Curve for garden arbor beams... we've drawn the design in pencil first before cutting.

Here it is, cut with the jig saw.

Curve cut with jigsaw for garden arbor.

This arch design uses four beams (two beams sandwich the posts in front and back). Once the four beams have been prepared, it’s time to drill holes where they will attach to the posts. Some care should be given to getting the holes straight/perpendicular to the board (this will avoid difficulties in assembly). Clamp two boards together and drill holes 1″ from the top and bottom of the board.

Holes being drilled for attaching garden arbor and lattice.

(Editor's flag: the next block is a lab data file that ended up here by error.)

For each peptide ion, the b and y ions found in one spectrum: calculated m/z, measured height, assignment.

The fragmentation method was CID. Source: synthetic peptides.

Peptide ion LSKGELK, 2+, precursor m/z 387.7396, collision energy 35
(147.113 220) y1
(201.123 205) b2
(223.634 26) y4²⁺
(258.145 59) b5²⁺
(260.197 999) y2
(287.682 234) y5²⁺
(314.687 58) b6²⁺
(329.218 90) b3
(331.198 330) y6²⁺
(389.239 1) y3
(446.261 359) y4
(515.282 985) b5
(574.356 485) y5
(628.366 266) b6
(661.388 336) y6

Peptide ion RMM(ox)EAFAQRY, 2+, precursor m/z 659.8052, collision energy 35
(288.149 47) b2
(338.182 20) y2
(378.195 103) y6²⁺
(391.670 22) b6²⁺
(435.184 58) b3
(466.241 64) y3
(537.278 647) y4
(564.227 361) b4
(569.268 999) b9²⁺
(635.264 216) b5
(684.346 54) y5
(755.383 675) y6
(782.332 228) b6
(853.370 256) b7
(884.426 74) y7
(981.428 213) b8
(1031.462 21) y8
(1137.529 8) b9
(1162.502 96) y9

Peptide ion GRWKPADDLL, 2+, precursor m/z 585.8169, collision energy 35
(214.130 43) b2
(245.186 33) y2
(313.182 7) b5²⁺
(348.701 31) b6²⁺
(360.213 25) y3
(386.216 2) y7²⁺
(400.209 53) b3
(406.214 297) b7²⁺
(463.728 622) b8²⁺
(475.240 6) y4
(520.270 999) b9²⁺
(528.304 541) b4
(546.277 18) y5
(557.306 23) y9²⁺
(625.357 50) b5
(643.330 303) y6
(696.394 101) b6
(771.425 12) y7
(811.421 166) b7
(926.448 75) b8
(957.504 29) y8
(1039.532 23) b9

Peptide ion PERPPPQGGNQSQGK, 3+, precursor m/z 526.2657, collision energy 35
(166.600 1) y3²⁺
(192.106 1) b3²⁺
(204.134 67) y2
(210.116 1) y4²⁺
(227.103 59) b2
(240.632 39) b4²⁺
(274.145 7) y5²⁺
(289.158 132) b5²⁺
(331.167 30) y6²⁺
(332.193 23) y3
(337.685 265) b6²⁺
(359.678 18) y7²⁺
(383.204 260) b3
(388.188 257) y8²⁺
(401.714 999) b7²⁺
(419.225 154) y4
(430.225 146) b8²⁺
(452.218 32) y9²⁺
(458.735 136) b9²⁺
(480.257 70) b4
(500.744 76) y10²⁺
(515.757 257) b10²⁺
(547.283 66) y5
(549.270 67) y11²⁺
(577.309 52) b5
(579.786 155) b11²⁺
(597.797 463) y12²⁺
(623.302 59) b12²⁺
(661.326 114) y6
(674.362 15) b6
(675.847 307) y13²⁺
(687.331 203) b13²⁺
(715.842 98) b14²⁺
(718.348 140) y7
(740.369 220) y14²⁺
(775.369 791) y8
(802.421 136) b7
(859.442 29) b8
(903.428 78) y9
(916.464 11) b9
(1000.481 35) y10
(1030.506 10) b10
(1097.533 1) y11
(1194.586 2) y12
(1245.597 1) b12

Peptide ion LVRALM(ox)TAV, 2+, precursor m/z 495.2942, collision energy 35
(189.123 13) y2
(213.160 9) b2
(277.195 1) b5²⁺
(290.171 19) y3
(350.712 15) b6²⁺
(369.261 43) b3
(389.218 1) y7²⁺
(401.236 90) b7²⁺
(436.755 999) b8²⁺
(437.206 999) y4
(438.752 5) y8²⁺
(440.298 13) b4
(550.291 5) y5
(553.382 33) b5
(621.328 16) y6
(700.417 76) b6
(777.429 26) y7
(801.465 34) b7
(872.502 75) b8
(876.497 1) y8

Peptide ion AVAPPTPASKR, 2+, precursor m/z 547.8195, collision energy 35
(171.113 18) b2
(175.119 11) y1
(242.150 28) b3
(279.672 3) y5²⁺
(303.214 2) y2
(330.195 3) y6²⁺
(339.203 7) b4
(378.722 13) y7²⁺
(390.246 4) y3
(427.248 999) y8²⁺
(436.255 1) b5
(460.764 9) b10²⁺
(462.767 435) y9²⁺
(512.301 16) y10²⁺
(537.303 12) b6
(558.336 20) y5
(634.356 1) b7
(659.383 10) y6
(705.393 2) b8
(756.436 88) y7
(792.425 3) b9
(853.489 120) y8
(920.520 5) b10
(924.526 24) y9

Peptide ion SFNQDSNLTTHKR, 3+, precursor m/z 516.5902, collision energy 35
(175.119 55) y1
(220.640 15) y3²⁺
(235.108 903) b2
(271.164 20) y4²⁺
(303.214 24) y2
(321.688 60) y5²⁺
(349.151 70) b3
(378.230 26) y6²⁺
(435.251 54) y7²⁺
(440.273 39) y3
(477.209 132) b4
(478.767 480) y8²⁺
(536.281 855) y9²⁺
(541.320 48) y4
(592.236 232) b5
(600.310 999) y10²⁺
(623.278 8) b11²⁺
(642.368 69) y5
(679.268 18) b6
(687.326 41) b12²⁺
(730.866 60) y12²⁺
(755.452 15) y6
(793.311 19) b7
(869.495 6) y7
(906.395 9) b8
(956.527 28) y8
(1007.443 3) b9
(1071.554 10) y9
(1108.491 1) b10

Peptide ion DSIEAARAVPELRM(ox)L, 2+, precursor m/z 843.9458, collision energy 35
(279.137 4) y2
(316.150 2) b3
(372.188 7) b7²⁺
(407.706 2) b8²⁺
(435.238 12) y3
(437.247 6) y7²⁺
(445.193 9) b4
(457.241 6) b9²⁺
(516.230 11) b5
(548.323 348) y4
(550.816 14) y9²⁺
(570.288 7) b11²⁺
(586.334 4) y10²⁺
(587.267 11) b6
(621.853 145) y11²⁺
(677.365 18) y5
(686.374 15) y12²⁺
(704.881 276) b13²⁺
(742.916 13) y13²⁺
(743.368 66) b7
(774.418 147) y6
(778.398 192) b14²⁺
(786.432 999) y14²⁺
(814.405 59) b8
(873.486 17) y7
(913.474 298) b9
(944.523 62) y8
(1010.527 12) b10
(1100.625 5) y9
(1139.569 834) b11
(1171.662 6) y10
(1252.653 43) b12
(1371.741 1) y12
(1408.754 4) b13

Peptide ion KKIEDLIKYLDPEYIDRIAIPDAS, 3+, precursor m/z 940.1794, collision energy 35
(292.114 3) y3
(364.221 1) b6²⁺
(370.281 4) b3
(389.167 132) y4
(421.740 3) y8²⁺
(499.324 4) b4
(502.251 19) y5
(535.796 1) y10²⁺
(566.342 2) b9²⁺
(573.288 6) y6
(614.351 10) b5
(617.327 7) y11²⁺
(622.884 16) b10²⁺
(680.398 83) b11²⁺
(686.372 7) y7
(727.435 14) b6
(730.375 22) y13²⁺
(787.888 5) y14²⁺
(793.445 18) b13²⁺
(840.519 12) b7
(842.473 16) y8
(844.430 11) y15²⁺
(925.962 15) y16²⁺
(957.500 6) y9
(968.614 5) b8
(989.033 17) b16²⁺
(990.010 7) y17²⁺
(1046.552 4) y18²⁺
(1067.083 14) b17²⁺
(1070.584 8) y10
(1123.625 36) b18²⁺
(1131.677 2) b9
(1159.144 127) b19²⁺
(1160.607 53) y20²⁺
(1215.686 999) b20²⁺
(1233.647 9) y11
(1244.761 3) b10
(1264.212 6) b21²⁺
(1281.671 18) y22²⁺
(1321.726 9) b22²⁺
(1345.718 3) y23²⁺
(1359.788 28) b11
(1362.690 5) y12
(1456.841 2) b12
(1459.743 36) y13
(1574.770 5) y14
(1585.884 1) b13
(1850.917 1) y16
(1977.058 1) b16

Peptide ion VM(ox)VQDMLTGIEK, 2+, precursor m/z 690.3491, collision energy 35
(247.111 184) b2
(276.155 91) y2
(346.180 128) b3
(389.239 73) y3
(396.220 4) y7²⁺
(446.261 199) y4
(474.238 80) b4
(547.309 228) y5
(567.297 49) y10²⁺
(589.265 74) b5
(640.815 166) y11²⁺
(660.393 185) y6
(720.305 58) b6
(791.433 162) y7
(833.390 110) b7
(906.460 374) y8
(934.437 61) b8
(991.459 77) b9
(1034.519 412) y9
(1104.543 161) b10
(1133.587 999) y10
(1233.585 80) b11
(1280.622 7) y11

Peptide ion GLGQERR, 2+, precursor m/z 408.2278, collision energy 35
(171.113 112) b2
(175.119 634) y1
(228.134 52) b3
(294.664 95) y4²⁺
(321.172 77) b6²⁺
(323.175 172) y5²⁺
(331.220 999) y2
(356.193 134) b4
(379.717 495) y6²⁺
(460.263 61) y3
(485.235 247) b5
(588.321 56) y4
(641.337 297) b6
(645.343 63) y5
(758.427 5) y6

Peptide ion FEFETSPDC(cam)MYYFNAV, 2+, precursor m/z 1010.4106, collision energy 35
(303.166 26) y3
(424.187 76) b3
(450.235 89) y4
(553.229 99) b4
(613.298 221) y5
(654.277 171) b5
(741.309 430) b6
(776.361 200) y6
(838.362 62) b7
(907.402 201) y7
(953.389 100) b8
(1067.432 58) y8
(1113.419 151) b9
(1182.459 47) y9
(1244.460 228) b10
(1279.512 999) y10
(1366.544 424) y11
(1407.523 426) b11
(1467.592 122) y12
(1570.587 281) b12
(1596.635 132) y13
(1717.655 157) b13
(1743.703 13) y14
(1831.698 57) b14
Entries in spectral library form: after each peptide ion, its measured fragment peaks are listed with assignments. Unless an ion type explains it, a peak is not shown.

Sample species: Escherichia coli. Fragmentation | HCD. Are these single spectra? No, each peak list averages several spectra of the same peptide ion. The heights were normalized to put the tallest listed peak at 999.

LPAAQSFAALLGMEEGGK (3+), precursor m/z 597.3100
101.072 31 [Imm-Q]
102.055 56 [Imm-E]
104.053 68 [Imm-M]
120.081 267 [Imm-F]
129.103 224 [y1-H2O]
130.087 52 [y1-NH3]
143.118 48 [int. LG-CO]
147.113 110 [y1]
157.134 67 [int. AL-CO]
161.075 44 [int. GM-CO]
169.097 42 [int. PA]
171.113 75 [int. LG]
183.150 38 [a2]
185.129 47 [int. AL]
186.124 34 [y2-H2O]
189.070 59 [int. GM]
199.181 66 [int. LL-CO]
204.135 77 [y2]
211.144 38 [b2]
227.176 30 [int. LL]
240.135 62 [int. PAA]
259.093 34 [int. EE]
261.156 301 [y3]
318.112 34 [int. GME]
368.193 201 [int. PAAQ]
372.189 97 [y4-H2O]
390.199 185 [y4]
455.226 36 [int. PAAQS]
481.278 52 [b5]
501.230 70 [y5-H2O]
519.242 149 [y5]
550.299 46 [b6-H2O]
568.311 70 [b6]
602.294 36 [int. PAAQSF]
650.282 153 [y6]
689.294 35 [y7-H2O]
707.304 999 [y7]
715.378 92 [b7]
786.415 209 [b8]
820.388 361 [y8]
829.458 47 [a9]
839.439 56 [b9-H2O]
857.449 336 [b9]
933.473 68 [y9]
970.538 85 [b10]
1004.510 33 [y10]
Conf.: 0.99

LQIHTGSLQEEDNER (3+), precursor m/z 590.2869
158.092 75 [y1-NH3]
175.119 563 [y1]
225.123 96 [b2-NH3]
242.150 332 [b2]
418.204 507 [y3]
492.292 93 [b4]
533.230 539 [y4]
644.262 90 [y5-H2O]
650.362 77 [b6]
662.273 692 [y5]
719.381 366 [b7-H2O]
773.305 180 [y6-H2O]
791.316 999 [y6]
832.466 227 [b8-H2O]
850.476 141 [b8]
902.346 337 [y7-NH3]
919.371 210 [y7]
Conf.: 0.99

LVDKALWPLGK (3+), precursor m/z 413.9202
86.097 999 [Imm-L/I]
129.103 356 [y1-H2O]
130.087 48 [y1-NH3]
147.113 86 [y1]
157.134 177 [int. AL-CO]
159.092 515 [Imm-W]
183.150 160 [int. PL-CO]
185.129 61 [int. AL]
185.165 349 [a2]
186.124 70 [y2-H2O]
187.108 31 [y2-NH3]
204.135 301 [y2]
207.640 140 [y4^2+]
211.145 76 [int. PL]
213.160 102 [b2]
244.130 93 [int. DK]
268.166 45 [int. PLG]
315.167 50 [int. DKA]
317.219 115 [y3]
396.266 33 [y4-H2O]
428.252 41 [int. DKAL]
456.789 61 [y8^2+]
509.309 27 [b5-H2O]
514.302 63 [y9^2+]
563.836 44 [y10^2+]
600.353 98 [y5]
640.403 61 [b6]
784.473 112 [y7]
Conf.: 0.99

As you can see, you’re drilling equivalently spaced holes in the top of each post. This is where the beams and and post will attach. Note, we attempted to drill through both boards and the post at the same time, but couldn’t get the lattice/boards positioned right. Perhaps if the holes were drilled before the side lattice was attached, this would have been possible.

Holes being drilled in the top "leg" of the lattice.

Now you assemble your lattice and beams. Again, two beams sandwich each post. These were assembled with machine bolts and nuts. In hindsight, it may have been easier to assemble the arch on the ground and move in place afterwards, it was somewhat difficult to get everything together in place without breaking the wood.